Training to failure or FAILURE
- 02-20-2006, 06:04 PM
Training to failure or FAILURE
Nope, not another "is it good to train to failure" question. It's more of a "what is failure question". I'll always train to failure on some workouts and not on others, but here's the question.
Say I'm benching and going to failure. One day the gym has great music blasting, I've had a good day and I'm just all psyched - I'm doing my last set and mentally I think "if I can get 4 here it's a new PR" - I feel the adreniline rush as I get under it, number 2 is hard, but I'm not stopping, I barely get 3, but there's no way I'm stopping, on number 4 the bar goes a little crooked and my spotter gives a fingers worth of help to finish off the set.
A week or so later, I go to the gym. They're playing Lawrence Welk on the radio, I had a crappy day, I'm there alone and on the last set I ask some jackass for a spot. Same weight, I want to get 4 on my own. Half way through the 2nd on I think "damn this is hard, maybe I can get 3" - and on the 3rd one the idiot I asked to spot needs to help me.
Now, did I go to failure both times? I failed more mentally the second time - I know physically I can do 3 and probably 4, if I was at my mental peak - but I can't get to the level every time I go to the gym. Do most of you get to that state every workout? Most workouts? How often?
- 02-20-2006, 07:15 PM
- 02-20-2006, 07:27 PM
02-20-2006, 08:27 PM
To me the music that is playing in the gym eans very little. I go in there with one thing in mind, get it done and go home. I vizualize my workout before I even get there and then just do my thing, nothing really distracts me at this point, I do not talk to people, I really doe not interact at all when in the gym
02-20-2006, 09:13 PM
Yea - the music really doesn't effect me much either, I was just using it to set the picture of a really good workout as compared to a workout where you still worked hard - but it just wasn't as good.
So Phil - you're saying you pretty much have the same mental focus day in and day out? I don't talk to anyone at my gym either and even days where I don't feel like going, once I get there I always work hard, but there are days where I know if I was a little more focused, where if could have ignored the pain another couple seconds I could have knocked out another rep.
02-21-2006, 12:26 AM
As living breathing animals we are all affected by our environments. I however talk to people, give others adivice and still complete my goals. Focus can be turned on or off and a workout is not like doing time if you enjoy it. I train to failure on my last two exercises. And the last set is usually excruciating as i usually have weights ready to do supersets.
02-21-2006, 12:29 AM
Since adding rest-pause type sets to my training, I train beyond failure usually.. It sucks 'cause my CNS suffers and I tend to puke late at night..
02-21-2006, 09:44 AM
training beyond failure for me = being overtrained in 3 weeks or less. as soon as my form goes, i'm done. everybody has their own system though, just figuring out what works for ya is the hard part.
02-21-2006, 11:36 AM
I think that's what I struggle with. When I was younger (late teens to about 25) I used to workout into the throw-up stage frequently, I usually worked out 2 hours at a clip and like 5 days a week. Needless to say, I was overtrained and along with a crappy diet I never got much bigger.
Now, I workout 3-4 times a week and usually take my last set to failure - but except for squatting and deadlifts (which I can't really go heavy on because of a bad back - so I do higher reps) I don't ever get to that "I feel like I'm going to puke" stage - and I guess I'm worried I'm not working hard enough.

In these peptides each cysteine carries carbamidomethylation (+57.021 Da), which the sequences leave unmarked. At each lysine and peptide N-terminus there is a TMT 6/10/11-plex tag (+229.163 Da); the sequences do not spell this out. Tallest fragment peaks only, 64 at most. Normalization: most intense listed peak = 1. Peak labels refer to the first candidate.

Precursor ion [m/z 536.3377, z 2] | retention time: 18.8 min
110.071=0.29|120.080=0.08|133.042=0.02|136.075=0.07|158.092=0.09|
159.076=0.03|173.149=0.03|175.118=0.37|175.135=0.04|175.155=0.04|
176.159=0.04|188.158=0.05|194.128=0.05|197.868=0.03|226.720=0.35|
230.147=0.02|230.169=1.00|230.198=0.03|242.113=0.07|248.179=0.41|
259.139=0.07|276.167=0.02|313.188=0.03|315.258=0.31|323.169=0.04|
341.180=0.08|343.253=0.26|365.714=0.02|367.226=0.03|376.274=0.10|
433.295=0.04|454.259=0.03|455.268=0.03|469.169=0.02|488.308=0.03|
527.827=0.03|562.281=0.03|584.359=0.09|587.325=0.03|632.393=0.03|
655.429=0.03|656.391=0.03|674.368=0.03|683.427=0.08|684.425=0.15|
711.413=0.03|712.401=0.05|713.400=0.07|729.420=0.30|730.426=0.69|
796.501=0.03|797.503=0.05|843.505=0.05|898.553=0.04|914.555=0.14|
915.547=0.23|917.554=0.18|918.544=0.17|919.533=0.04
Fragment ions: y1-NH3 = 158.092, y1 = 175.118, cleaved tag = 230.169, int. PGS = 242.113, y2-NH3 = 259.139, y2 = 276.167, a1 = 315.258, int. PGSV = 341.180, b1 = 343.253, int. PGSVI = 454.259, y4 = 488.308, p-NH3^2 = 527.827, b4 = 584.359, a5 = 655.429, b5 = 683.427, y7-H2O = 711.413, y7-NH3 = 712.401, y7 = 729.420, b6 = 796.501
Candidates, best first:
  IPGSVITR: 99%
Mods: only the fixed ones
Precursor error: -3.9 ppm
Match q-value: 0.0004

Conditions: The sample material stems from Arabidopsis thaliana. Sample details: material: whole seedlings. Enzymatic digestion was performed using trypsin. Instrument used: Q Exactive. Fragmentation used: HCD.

Everyone now talks about overtraining - I worked out for 8-9 years, then took about 10 years off (still averaged about 1 workout a week) and just got back into it maybe a year and half ago and I'm trying to find the balance between working hard enough for good growth and overtraining.
Do you monitor your resting heart rate so you'll know when you are overtraining or how do you know?
02-21-2006, 11:43 AM
i can tell when i'm overtrained just by how i feel throughout the day. tired all the time, lifts are stagnated or going down, no appetite, feel achey, etc. after a few days off, i'm back to normal. i rarely take a whole week off, usually just skip 2 workouts and rest up.
02-21-2006, 11:52 AM
02-21-2006, 01:13 PM
02-21-2006, 05:37 PM
Sometimes I lift with a friend and he likes to put all kind of weight on the bar, even if he can't do it.
For instance he may be only able to to 225x8 reps on Flat bench, but then go to 275x8 reps on the next set. After the first 2 reps he is finished but keeps on wanting to do more, does this have any kind of benefit.
02-21-2006, 05:41 PM
I can honestly say that at this point in my life I have learned to block everything else out and just focus on the task at hand, which is to train with balls to the wall intensity. A few years back I would not have ben able to do so bu after training for so long I can.Originally Posted by JoeMama
02-21-2006, 06:37 PM
02-21-2006, 06:55 PM
This should help.... http://www.bestbuy.com/site/olspage....equestid=92097
Also IMO you have to train to failure when you first start out, because how can you train, say, 90% to failure if you dont know where failure is.
"a weak mind will fail far sooner then weak muscles"- ronnie coleman
02-21-2006, 06:58 PM
there is no HAVE to train to failure, it's just a tool, nothing more. for some it works, for some it don't.
02-21-2006, 09:11 PM
Exactly. Im just saying someone cant say "I go 90% to failure" with out first going to failure and knowing where it is. You cant say you have seen 90% of the world with out knowing how big it is, can you?Originally Posted by Beelzebub
02-21-2006, 10:04 PM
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